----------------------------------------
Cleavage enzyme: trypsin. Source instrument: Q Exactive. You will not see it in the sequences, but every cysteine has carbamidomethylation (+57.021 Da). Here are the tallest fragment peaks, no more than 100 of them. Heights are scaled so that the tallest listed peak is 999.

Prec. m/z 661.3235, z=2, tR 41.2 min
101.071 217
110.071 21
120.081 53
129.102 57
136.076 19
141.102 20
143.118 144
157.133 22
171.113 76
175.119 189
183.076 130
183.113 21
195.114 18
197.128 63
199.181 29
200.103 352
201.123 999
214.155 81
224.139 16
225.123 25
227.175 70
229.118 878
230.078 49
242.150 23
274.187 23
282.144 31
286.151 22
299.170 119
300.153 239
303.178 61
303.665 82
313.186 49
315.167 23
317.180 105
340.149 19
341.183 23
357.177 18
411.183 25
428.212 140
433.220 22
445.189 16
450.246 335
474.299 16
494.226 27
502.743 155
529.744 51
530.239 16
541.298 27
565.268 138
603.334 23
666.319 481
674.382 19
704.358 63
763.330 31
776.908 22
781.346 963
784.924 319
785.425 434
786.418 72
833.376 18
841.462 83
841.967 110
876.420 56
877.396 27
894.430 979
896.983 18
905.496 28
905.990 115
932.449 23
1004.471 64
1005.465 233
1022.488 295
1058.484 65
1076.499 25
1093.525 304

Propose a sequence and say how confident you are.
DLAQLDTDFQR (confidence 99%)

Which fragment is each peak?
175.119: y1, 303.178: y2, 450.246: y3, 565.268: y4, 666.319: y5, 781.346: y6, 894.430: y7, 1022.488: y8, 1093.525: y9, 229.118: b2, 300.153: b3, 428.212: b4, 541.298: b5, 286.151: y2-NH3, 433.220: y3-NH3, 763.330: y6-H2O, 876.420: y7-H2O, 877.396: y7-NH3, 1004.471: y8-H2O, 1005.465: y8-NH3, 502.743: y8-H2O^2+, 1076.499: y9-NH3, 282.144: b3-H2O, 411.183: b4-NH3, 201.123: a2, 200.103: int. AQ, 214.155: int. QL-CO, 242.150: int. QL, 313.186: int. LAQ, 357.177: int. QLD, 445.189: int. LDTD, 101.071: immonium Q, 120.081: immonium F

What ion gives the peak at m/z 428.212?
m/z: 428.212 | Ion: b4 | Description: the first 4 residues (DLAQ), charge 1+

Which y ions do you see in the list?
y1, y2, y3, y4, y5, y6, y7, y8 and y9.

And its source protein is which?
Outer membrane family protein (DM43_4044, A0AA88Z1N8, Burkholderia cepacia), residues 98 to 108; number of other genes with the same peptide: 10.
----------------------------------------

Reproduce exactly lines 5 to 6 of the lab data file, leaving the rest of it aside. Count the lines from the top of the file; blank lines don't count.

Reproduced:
120.081 53
129.102 57